5,700 Year Old Chewing Gum Reveals Insights On Prehistoric Hunter-Gatherer Life in Denmark

Theis Jensen, a bioarchaeologist at the University of Copenhagen, and colleagues, published a report in Nature Communications about a the finding of a South Danish Neolithic woman’s complete genome and oral microbiome from a piece of birch tar she chewed. This isn't the first time this was line of evidence was used, nor the oldest,... Continue Reading →

A 43,900-year-old Cave Painting in Sulawesi, Indonesia is the Oldest Hunting Story Depicted

Archaeologist Maxime Aubert, from Griffith University and his colleagues have published, in Nature, the discovery of the oldest depicted hunting story. The cave painting is thought to be 43,900 years old. It was made by prehistoric people on the island of Sulawesi. The painting is about 4.5 meter or 14.8 feet in length and about... Continue Reading →

Apidima 1 – A New Look At Old Skull

In the 1970's, the Apidima Cave site in Greece was excavated by archaeologists. Lodged within a chunk of rock was the Apidima 1 specimen. It was found adjacent to a distorted 170,000 year old Neanderthal skull called Apidima 2. In the image below you can see how close in proximity the two specimens were discovered.... Continue Reading →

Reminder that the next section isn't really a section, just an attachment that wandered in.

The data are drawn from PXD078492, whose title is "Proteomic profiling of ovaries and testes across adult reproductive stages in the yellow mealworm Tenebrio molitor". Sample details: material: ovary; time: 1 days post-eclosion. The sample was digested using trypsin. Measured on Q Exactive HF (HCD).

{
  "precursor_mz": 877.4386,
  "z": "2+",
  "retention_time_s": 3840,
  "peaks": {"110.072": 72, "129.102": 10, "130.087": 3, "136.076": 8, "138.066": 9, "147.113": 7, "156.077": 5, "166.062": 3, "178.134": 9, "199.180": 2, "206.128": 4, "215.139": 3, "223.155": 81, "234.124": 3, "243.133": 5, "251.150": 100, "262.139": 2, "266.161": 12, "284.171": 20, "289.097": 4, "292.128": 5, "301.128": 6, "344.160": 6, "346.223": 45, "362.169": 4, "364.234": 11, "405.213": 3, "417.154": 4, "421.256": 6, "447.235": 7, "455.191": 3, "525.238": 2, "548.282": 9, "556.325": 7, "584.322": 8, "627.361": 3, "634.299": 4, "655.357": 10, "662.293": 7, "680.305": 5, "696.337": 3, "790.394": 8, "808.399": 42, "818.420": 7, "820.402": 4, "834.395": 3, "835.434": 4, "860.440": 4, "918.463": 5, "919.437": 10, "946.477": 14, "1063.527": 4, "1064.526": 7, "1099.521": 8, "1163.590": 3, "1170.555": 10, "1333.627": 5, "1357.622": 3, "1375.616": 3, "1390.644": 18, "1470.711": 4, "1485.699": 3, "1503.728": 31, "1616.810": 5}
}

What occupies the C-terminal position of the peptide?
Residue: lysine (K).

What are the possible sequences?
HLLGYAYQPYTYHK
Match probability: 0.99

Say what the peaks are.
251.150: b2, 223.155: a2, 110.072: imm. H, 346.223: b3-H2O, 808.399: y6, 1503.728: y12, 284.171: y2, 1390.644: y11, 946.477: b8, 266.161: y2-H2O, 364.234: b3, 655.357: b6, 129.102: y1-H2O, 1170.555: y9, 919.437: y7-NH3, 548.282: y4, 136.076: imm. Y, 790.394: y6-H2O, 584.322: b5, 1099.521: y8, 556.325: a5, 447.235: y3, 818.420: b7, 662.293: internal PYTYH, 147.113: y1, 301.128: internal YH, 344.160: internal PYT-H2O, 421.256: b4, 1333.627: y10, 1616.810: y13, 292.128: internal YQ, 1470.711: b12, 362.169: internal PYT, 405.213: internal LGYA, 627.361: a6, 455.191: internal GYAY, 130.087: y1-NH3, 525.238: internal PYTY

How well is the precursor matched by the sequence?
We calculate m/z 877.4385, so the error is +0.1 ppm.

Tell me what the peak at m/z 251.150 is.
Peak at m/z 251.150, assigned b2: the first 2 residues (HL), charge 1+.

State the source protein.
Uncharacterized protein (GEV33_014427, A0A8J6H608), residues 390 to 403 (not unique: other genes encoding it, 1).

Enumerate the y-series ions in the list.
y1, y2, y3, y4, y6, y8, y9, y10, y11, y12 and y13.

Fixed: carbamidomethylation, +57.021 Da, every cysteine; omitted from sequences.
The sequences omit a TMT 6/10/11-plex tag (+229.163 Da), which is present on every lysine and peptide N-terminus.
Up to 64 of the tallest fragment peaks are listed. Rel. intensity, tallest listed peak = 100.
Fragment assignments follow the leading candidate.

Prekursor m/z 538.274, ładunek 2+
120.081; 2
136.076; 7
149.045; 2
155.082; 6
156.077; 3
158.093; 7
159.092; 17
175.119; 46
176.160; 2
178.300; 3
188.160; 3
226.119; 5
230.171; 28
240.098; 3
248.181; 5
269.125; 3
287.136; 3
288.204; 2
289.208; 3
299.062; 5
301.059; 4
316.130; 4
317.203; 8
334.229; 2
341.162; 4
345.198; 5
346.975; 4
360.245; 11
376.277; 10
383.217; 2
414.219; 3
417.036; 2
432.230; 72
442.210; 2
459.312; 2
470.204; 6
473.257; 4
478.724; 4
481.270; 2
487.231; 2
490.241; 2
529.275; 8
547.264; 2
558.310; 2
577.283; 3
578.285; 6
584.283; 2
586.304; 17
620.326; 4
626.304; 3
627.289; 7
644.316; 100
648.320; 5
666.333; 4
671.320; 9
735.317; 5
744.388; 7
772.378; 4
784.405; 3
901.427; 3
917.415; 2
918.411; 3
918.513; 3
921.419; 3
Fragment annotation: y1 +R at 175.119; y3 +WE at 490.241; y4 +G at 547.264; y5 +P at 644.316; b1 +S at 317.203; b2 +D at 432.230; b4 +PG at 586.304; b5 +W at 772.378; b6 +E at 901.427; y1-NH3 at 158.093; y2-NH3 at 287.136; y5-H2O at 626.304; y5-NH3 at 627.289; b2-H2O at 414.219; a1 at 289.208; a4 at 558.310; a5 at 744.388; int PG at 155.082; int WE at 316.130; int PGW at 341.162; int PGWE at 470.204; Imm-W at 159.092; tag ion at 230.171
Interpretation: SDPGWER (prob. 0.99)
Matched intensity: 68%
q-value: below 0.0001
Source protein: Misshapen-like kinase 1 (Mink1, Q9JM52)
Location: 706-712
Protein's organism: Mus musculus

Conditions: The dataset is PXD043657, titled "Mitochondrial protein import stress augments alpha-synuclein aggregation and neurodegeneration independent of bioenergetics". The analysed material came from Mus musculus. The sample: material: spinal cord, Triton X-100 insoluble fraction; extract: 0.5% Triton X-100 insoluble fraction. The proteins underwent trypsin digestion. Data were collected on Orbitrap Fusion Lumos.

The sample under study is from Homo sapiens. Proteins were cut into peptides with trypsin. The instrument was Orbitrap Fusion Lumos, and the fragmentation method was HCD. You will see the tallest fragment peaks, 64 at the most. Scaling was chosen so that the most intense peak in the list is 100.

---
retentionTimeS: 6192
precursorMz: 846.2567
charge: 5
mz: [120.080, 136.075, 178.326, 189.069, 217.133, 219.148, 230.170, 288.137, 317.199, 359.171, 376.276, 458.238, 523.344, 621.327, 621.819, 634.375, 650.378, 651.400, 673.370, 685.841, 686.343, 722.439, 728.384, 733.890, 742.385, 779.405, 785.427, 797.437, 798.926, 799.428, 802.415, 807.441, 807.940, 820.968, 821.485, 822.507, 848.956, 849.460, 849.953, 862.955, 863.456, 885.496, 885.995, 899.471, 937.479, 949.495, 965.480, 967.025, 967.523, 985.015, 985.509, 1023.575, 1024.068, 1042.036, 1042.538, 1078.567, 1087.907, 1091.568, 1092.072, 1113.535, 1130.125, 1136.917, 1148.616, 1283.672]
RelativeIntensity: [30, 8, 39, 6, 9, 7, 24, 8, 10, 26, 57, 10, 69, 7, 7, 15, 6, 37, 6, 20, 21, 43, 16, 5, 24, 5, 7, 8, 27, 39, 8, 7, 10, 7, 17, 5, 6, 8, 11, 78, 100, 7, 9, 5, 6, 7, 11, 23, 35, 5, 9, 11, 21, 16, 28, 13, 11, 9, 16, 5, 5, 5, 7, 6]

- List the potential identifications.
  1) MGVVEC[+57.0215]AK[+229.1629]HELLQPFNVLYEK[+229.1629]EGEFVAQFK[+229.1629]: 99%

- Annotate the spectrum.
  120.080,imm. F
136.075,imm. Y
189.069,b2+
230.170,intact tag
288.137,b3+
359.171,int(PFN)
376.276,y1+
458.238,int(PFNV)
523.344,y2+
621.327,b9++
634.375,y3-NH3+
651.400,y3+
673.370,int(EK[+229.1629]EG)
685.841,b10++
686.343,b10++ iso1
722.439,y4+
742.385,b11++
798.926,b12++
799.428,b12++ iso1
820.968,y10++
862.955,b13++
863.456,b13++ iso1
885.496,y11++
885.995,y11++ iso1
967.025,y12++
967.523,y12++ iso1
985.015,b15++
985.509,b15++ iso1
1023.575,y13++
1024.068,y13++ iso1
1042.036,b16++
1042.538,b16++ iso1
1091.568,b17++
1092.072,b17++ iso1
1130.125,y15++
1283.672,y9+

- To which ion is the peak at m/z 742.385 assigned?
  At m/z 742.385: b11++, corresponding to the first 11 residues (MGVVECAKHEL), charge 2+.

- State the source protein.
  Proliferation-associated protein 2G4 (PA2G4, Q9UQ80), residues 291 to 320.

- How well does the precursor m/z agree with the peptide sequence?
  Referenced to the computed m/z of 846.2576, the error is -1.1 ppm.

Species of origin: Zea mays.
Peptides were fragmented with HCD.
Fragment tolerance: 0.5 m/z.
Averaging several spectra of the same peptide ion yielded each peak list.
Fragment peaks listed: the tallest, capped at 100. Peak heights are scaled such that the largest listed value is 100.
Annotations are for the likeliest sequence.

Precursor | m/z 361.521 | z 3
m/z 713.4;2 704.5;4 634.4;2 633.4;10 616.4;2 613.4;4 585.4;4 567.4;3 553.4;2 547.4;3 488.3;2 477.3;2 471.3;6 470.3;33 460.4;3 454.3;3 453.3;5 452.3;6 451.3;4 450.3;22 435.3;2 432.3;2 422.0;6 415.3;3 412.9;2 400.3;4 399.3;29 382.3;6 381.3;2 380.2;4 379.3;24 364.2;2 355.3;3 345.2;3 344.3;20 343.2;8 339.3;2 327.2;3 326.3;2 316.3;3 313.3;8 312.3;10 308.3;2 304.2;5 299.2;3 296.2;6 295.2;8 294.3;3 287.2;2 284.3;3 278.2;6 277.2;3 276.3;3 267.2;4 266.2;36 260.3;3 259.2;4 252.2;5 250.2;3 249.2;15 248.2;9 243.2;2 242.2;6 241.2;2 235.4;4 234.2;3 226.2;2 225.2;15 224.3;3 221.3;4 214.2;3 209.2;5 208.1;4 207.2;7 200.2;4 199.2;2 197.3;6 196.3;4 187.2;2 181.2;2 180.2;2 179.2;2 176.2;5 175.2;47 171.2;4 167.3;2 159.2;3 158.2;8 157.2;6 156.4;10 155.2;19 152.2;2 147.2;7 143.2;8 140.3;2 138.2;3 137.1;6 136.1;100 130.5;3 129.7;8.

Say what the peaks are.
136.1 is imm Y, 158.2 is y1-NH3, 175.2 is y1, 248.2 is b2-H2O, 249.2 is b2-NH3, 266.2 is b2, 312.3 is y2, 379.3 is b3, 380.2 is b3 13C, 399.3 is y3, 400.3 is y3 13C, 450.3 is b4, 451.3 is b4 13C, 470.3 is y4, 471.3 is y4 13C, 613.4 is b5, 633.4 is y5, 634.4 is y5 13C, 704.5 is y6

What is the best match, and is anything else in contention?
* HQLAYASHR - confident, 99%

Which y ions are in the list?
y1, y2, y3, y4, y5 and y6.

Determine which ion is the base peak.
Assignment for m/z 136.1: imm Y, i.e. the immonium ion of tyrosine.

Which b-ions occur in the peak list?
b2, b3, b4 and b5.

Seven Million Years of Human Evolution

This fascinating visual presentation from the American Museum of Natural History outlines what we know about human evolution by combining a timeline, a map, animation, photographs, and artistic representations of various hominins.

How did the Eastern Island Maoi Get 13-Ton Hats

One of my interests in the peopling of the Americas are the Easter Island maoi statues made by the Rapanui people. I've posted before about how they were moved. As if the moai themselves weren't impressive enough, a new paper in the Journal of Archaeological Science looks at how this preindustrial society put 13-ton hats or... Continue Reading →

A new paper in Nature Communications documents a strange bottleneck event occurring about 7,000 years ago, where the genetic diversity of the Y chromosome completely collapsed leaving about one male to 17 females. We all know the agricultural revolution happened around 12,000 years ago. Societies grew in size and many organized around patrilineal kinships. Turning... Continue Reading →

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